Over the past decade, Justin Kurzel has always been a filmmaker who I’ve always purposefully avoided. To be completely transparent, I loathed every single one of his films prior to The True History of the Kelly Gang. Snowtown is an obnoxious re-telling of an act of gutless violence that feels like exploitative tragedy porn. Macbeth (2015) is a boring re-iteration of a classic play, with gorgeous yet seemingly lifeless performances and cinematography. Assassin’s Creed (2016) is an abhorrent adaptation that forces its audience into a realm of convoluted stakes and an ever-glaring and emotionless Michael Fassbender. Going into The True History of the Kelly Gang, with barely any bias, was a bit of task because of this. Kurzel is an artist that strives on grim and brooding stories of hyper-masculine intentions, that nearly always fail, due to his lack of self-awareness and basic comprehension of character development.
It brings me great pleasure, that this time around, The True History of the Kelly Gang is easily Kurzel’s best work to date. Although this isn’t saying much do to his previously stained filmography, it’s still an astonishing feat that a film about the evolution of a murderous Australian clique, managed to compel and whisk away it’s audience into a startlingly realm of systematic oppression and the reign of the upper class. It plays like a Shakespearean tragedy of sorts; how role models and the lack of faith between different culture groups can create a divide that can shake a whole nation’s core. Kurzel finally understands where the toxic masculinity (which his characters evoke) comes from, to the point where the transformation of Ned Kelly, is equal parts horrifying and insightful. Even if his final progression to madness does feel ultimately rushed and over the top, the opening moments of the film, more than makes up for the film’s lackluster character development in its third act.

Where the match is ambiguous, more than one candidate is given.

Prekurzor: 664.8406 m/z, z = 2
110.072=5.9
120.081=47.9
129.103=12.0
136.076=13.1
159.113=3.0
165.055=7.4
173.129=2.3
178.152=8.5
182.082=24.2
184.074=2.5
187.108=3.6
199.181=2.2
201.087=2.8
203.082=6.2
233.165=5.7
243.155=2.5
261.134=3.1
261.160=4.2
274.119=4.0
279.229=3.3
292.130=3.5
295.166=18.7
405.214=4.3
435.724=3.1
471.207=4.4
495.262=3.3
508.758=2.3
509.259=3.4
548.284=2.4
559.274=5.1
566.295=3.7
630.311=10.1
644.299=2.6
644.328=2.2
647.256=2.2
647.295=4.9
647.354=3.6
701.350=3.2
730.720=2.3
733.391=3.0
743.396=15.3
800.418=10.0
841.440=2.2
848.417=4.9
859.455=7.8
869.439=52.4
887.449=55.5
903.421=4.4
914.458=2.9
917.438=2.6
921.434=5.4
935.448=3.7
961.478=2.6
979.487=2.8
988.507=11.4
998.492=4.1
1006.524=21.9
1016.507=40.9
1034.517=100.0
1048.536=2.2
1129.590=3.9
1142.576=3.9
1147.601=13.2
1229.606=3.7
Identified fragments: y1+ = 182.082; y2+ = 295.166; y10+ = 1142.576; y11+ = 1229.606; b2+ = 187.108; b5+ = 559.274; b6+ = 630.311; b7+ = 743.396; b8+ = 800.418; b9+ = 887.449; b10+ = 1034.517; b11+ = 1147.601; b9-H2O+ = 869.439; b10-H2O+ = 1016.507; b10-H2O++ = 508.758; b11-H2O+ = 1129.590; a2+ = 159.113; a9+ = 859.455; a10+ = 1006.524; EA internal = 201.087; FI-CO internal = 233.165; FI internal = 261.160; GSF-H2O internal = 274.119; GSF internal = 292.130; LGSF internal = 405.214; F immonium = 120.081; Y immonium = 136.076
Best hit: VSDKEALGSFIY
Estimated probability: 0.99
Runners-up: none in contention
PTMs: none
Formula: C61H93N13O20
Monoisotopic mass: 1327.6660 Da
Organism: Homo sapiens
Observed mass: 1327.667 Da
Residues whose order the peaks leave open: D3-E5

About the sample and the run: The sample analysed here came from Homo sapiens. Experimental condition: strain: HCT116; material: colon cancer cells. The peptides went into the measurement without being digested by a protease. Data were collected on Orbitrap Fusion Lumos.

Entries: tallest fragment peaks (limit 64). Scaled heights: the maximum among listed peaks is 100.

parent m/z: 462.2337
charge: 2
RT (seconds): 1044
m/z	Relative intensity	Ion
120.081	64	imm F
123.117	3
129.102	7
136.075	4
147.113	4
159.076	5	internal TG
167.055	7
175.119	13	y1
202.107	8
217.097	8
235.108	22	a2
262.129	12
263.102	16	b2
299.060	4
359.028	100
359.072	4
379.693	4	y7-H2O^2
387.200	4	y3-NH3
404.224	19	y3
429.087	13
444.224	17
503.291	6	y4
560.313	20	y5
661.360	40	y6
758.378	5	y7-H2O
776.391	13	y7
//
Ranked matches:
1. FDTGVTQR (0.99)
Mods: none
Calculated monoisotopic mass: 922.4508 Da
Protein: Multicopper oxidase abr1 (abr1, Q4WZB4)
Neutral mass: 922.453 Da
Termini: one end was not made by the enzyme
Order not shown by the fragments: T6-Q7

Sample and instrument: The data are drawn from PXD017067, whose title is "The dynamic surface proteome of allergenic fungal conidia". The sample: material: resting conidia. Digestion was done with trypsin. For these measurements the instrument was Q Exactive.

With a serenading Russell Crowe, and an always daring and sexy Charlie Hunnam, the real star of The True History of the Kelly Gang is the young gentlemen who plays the young version of Ned Kelly; Orlando Schwerdt. Delivering one of the greatest child performances projected on screen, the gravitas and consequential awareness of his spectacular work, shows a true determined passion towards his role. The battered and bruised child sets up an expectation of modest seriousness and determination for his character, throughout the opening 40 minutes of the film. A close runner up, would easily be Nicholas Hoult’s performance, who channels certain levels of aggression perfectly, including a hilariously dangerous sequence that involves a gun and a young infant.
The True History of the Kelly Gang is bold, visceral, brutal piece of historical fiction. Ned Kelly may be a bit of a brat near the film’s final resolution, causing some serious concern of incel-like transgression; but the bashful finale of the film is one for the ages. The film ends with a brutal bang; a dark-light sequence that will shock and shake your senses silly. It’s a beautiful artful moment, that never let’s go until the very end of it’s gory shootout. I honestly wish Kurzel could create more moments like these. It’s what creates great cinematic experiences, and what will later haunt audiences with everlasting permanent images in their minds, for weeks to come.
The True History of the Kelly Gang screened at this year’s Toronto International Film Festival. IFC Films will release the film in 2020